Letters and Manuscripts — Volume 6 (1889-1890)


Lt 59, 1889

Brethren and Sisters in the Faith

Battle Creek, Michigan

December 10, 1889

Portions of this letter are published in TSB 199.

To Whom It May Concern:

Dear Brethren and Sisters in the Faith in the Seventh-day Sabbath and in the soon appearing of our Lord and Saviour, Jesus Christ. 6LtMs, Lt 59, 1889, par. 1

I have heard that Elder [D. M.] Canright has made statements that I had that faith and confidence in him that I urged him to become president of the General Conference. Elder Canright has stated falsely. I have not considered that he was a man qualified for any such position. I have considered he was unsafe to take charge of even one of our State conferences. When he made so humble confessions at the camp meeting in Jackson, Michigan, I hope that the repentance was such as needed not to be repented of but I knew that when a man has been so often overcome by the enemy he is in constant danger. 6LtMs, Lt 59, 1889, par. 2

We rejoiced to have Elder Canright clothed and in his right mind, sitting at the feet of Jesus, not because we could not get along without his influence, for he has for years been a man who has caused us great perplexity and many burdens, but I rejoiced because the lost sheep was found. You will see in the letters written to D. M. Canright in Testimony No. 33 [now Volume 5, pp. 516-520, 571-573, 621-628] that the character of these letters written to him contradicts his statements. These letters of reproof always annoyed him, but I have not dared to refuse to give him the light in a measure that was given me for him. I knew he could not bear it all, and I have watched and waited to see him alone and talk [about] these things with him. I did not feel at liberty, to write knowing that he could make a wrong use of them by perverting and misstating them. 6LtMs, Lt 59, 1889, par. 3

But the letters in Testimony No. 33 have been sent to him. By these letters all can see that he is not the man we had such implicit confidence in. I wrote to those in responsible positions that it was not safe to have him occupy the position even for a short time as teacher of the students for he was not a deep thinking man. He made assertions for evidence and truth when he wanted to make a point, but he would not leave the correct impressions upon the minds of the students. He was altogether too superficial. He jumps at conclusions and does not dig deep and lay the foundation sure. 6LtMs, Lt 59, 1889, par. 4

We have known the worth of the soul and tried to save the souls of all, not by pushing off, but by dealing faithfully with them and drawing them back to the fold of Christ. 6LtMs, Lt 59, 1889, par. 5

He has made the most false, wicked statements in reference to my husband being a man of vile conversation. This is a statement he must meet in the judgment. In the public walks and the most private walks of life his mind and lips were uncorrupted. But what need I to make these statements? 6LtMs, Lt 59, 1889, par. 6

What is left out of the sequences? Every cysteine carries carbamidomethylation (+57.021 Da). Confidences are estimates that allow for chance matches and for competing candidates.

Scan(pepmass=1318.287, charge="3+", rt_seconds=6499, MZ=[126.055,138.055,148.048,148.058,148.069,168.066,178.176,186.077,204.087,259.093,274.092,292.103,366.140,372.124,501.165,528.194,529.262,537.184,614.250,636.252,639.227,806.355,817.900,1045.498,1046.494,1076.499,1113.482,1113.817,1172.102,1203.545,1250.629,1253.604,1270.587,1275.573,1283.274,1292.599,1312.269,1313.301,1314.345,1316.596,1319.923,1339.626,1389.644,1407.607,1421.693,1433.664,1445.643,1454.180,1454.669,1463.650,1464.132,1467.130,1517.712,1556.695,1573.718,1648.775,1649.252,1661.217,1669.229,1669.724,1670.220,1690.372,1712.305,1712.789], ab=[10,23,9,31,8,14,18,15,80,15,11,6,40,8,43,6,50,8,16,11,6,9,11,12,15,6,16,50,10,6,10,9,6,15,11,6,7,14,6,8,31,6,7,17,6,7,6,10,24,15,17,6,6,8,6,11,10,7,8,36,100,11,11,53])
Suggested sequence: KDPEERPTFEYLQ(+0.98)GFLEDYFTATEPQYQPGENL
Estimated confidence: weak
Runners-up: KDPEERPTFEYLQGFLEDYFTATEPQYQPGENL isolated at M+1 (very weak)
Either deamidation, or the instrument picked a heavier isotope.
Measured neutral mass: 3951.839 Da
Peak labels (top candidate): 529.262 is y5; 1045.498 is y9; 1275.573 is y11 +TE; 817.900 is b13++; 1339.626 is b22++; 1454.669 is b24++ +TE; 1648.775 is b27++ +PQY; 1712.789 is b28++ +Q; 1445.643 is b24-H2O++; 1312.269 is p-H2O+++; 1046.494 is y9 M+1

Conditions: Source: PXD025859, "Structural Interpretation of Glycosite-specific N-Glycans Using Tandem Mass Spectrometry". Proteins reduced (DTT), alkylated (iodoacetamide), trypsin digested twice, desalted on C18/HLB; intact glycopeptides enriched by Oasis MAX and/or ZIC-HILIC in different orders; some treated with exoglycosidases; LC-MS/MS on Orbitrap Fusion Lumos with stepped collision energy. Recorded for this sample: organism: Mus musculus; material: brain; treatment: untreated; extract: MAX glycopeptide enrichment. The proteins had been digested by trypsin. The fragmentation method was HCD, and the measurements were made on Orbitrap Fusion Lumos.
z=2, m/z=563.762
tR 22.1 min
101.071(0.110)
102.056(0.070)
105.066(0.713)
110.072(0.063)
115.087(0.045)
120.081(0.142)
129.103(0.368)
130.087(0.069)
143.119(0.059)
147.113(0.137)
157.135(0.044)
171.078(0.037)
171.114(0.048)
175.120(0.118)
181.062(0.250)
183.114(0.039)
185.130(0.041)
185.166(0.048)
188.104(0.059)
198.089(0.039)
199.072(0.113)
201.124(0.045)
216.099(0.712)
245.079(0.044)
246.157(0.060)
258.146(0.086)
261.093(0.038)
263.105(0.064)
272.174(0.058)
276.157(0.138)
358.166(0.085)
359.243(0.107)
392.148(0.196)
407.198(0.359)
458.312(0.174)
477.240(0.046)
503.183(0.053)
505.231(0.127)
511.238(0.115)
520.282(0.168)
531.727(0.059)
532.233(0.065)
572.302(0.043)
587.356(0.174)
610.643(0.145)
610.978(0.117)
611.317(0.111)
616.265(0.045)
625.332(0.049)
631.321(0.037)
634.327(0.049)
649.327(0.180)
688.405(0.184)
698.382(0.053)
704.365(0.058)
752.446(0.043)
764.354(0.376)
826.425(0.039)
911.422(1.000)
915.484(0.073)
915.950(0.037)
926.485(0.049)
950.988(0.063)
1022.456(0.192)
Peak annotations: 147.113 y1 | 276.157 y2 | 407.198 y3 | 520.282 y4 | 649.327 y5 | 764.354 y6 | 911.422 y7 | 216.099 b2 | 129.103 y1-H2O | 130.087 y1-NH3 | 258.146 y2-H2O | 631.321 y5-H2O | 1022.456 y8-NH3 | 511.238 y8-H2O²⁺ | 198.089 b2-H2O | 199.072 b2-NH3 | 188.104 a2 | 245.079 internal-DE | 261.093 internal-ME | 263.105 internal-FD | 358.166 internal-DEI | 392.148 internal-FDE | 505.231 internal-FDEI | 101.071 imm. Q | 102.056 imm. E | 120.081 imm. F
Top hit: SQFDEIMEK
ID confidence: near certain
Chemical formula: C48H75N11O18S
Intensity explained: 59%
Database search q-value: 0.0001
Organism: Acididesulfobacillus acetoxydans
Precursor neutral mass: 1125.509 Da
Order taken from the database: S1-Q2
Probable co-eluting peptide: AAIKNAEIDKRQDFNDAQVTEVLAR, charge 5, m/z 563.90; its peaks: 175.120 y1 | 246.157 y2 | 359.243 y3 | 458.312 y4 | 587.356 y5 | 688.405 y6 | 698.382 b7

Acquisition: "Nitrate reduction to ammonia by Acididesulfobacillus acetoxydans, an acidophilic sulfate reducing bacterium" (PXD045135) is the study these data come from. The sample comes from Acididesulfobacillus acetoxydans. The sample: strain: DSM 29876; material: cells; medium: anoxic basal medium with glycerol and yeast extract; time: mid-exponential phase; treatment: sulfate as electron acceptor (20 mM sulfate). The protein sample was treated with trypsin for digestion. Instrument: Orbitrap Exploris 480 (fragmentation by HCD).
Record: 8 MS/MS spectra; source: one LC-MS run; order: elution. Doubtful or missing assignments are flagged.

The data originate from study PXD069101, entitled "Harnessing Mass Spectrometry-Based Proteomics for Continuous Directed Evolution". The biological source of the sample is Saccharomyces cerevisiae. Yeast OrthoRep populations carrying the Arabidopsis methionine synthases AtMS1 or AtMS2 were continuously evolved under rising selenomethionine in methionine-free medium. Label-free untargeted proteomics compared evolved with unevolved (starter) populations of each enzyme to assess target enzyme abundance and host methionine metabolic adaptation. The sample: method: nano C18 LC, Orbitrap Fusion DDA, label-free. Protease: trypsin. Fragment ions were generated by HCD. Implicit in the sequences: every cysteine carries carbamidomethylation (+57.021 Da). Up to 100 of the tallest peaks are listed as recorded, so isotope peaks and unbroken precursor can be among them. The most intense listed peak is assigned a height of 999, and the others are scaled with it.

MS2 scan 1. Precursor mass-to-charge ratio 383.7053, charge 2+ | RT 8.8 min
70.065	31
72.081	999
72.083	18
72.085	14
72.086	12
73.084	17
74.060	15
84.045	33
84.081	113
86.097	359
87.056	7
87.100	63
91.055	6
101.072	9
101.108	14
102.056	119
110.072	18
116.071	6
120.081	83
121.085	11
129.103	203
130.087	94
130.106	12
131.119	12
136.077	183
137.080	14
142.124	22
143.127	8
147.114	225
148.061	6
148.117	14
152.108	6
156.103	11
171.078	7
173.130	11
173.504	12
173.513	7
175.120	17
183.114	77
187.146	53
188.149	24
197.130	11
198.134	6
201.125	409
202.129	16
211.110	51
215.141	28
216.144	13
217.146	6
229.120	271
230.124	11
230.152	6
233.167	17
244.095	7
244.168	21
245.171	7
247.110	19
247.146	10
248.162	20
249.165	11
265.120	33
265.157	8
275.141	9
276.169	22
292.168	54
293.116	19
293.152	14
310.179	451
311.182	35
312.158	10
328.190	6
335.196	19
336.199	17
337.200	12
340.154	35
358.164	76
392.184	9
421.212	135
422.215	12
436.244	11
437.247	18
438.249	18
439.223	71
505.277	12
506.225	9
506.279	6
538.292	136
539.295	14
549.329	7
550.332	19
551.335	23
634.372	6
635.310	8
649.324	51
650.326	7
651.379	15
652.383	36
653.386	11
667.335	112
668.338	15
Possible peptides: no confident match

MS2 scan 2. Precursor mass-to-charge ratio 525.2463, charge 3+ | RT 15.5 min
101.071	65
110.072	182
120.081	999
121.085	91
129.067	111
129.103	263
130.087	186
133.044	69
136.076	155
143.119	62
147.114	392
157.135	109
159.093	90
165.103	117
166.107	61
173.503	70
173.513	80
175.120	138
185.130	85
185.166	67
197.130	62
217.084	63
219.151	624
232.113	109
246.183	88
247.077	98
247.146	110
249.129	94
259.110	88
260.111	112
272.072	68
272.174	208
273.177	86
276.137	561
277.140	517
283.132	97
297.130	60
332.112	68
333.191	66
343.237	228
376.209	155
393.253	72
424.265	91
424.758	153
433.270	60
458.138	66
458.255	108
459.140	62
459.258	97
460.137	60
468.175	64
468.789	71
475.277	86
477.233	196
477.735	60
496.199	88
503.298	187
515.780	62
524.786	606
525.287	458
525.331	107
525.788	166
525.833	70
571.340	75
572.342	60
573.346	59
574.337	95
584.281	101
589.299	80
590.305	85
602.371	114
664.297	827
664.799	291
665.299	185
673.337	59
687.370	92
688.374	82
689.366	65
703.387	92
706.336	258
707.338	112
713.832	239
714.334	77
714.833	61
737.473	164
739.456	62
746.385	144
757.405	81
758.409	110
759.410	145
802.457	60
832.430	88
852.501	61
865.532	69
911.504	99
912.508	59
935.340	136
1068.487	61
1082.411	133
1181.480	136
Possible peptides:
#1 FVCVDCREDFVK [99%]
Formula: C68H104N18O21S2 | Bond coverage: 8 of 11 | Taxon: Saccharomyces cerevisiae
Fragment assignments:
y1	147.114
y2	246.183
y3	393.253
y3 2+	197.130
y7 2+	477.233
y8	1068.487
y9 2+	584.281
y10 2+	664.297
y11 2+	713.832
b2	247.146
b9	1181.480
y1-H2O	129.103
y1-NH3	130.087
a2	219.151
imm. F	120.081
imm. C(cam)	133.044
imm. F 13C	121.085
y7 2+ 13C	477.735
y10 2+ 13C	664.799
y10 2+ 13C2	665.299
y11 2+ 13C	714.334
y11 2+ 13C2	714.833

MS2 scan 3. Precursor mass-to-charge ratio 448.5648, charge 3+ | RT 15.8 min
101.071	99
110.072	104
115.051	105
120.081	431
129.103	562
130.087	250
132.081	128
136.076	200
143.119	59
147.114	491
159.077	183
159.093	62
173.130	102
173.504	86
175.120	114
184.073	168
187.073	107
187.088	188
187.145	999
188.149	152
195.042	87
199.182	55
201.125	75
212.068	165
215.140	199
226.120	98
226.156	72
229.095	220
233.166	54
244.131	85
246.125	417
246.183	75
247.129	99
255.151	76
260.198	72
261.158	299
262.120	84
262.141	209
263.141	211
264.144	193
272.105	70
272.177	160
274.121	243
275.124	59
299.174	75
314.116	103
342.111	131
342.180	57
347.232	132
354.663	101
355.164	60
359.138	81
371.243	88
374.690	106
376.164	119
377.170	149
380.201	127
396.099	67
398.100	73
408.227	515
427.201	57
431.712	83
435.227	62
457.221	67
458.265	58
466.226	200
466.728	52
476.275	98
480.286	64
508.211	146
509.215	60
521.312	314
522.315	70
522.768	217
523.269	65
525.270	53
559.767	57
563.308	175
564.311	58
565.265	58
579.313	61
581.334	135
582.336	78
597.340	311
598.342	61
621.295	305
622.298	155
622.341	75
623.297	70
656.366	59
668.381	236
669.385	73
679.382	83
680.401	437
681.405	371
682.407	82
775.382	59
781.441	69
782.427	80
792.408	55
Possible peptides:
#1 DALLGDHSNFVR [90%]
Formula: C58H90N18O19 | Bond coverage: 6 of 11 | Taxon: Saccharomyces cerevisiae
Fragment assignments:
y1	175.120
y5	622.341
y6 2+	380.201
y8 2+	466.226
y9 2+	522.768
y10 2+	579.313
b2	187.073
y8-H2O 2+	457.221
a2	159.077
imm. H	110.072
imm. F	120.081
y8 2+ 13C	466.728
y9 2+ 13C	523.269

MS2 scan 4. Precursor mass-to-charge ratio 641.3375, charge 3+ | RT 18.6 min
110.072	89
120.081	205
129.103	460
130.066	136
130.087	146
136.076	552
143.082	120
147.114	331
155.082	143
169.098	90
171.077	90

It is a known fact that he has not regard for truth and has been proved in falsehood again and again and will make any statement to accomplish his purpose. His course is crooked like the adversary of souls. He is under his special control. 6LtMs, Lt 59, 1889, par. 7

Please look at Testimony No. 33, page 29, for Professor Ramsy [now Vol. 5, pp. 501-505]. This was given some months before he renounced the truth. Page 44, Testimony No. 33 [Vol. 5, p. 516] was given while I was in Switzerland. He made no response. I cannot find the original, but it was before the General Conference. After the conference he gave up the truth. [See] letter to D. M. Canright page 149 [621]. 6LtMs, Lt 59, 1889, par. 8

An impressive dream [was] given me while in Switzerland, Testimony 33, p. 99 [Vol. 5, p. 571]. “Unholy Ambition,” Testimony 33, page 114 [Vol. 5, p. 586], was for Professor Ramsy. This was sent to Professor Ramsy before anyone had the least idea of his intention to give up the truth. 6LtMs, Lt 59, 1889, par. 9

I leave this with you. I do not want, unless necessary, that the case of Oviatt shall be made public. I have a response from him which acknowledges the testimony, but I do not want for the sake of his wife and children, to make [it] public. I pity the man sincerely, and if I could do anything to recover either of these men from the snare of the devil, I would do so. Oviatt takes a far better position than Canright. Although both of these men have made many falsehoods against me and our people, I am not embittered against them and do not wish to injure [them] for I bear in mind that there is a judgment when every man’s work will be brought in review before God, and every man will receive of the Great Judge according to their works. 6LtMs, Lt 59, 1889, par. 10

Some letters that I have written to him I cannot find, but I think these will answer every purpose. I wish all these letters returned to me. 6LtMs, Lt 59, 1889, par. 11